- Net Sales are common. Often you will find the same property for sale at several different prices.
- Occupancy Permits are often given before a building can reasonably be inhabited.
- In Panama all Safety Nets simply disappear. Typical North American rules and regulations regarding property sales and building codes do not exist here. The only person watching out for you – is YOU
- You are almost always liable for property taxes in Panama.
- Properties in Panama rarely come with the things you think they should. E.g., light sockets, electrical plugs, light fixtures, hot water, appliances, air conditioning, etc, etc, etc.
- It Is Legal To Sell “Rights Of Possession” Land In Panama. Make sure you understand the potential problems associated with purchasing “Rights of Possession” Land to avoid costly mistakes.
- You have legal recourse if it all goes wrong. But it doesn’t work the way you think it should!
The above… is the tip of the iceberg of what you need to know to live and invest successfully in Central America and specifically in Panama. To find out more and to to help yourself to succeed in Central America, Contact Us today
Rights of Possession (RoP) = Rights to a Headache
by Gail Geerling
Guess what, folks? It probably is too good to be true.
In Panama, quite a number of properties with rights of possession are being sold on the open market- many of them on the Caribbean side of the country or in limited Pacific coastal areas. These properties are commonly referred to as “RoP land”, and may be offered with some type of already completed construction such as a home or a hotel.
Panama City, Panama – Night Skyline View
Sellers assure anyone inquiring that these properties are a good investment. They will occasionally say such things as, “After we’ve sold it to you, you can easily get it titled, and you’ll make a lot more when you resell it.”
The question is: If it’s so easy to take the property to title, why hasn’t the seller done so?
RoP land could be compared to leased land available in certain areas of the first world, such as London. Some flats in London are leased, as opposed to freehold- in other words, the buyer purchases the right to use the flat for a certain number of years. In these cases, there is usually no option to purchase title to the property, whereas it’s almost always possible to title RoP land in Panama. So should a buyer take the chance?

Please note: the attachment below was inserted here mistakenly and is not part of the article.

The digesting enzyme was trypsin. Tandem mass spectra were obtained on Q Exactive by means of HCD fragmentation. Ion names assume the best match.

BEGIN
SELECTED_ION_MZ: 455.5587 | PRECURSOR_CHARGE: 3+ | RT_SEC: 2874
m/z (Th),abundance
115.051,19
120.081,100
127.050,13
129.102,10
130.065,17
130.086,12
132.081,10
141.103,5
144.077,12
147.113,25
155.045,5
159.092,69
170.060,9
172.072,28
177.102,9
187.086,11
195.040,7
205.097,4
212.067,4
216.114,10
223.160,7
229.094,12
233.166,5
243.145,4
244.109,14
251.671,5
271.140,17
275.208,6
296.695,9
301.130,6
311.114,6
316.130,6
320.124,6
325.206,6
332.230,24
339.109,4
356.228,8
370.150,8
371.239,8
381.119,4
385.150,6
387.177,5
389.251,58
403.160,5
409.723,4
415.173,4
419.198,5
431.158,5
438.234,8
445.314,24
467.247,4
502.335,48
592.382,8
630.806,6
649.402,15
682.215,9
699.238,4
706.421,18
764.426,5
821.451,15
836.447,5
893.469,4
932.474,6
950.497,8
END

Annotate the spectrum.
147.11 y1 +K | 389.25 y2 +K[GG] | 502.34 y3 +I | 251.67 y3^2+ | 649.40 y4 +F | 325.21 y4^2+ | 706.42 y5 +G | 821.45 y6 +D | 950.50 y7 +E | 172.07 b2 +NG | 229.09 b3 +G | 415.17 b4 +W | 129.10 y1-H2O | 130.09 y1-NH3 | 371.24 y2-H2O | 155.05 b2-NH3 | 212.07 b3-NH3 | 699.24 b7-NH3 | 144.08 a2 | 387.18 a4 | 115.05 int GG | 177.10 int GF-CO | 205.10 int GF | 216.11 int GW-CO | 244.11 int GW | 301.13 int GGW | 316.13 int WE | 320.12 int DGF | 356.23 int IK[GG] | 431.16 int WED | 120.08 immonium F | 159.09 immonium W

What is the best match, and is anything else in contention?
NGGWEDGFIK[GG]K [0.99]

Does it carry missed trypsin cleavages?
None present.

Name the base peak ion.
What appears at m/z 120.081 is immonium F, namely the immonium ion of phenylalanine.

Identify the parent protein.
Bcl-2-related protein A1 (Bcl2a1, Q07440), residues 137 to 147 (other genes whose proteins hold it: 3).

Yes, it is possible to simply purchase the possessory rights, and use the land and whatever is constructed upon it, indefinitely. It is also possible to take RoP land to title. However, there are no guarantees and no safety nets. Regulations and red tape – including the amount of time and money required – often frustrate buyers who, in the end, remain only with the possessory rights due to unfamiliarity with the system.
Even when a buyer purchases just possessory rights with no intention of taking the property to full title, it can sometimes be extremely difficult to get to the true answer of whether or not the possessory rights are valid. Often they are not registered, or there is more than one person with a claim to the property – whether legitimate or not. Be assured new claimants will come out of the woodwork as soon as they hear of a new owner.
It has also happened recently that some buyers have been in the middle of the titling process, only to be blindsided by a change in the titling law. Although the current titling law would be considered by many to be much more straightforward and fair, those who had already started their titling process under assumptions that became outdated overnight would argue otherwise.
Therefore, the advice I usually give foreign buyers regarding RoP land is RUN, don’t walk – and don’t look back!
It can potentially be fine. I myself own a stake in two tracts of RoP land. But for most people it has become a nightmare of uncertainty, as the RoP laws have changed in Panama no less than 3 times in the last ten years. Each time there is a change in the law, a different set of requirements is needed to take it to title…and of course it takes time for it all to shake out with legal opinions, test cases, etc.
Meanwhile, in my mind there are four requirements one must meet in order to go into an RoP purchase:
- The money you invest is money you can afford to lose if the law changes. (RoP is a real punt.)
- You are fluent in Spanish.
- You plan on living in Panama full-time in order to keep an eye on the way the wind is blowing.
- Your exit strategy is clearly defined before the purchase. (Will someone else buy your RoP property when you are ready to sell? Can you use normal channels for property sales?)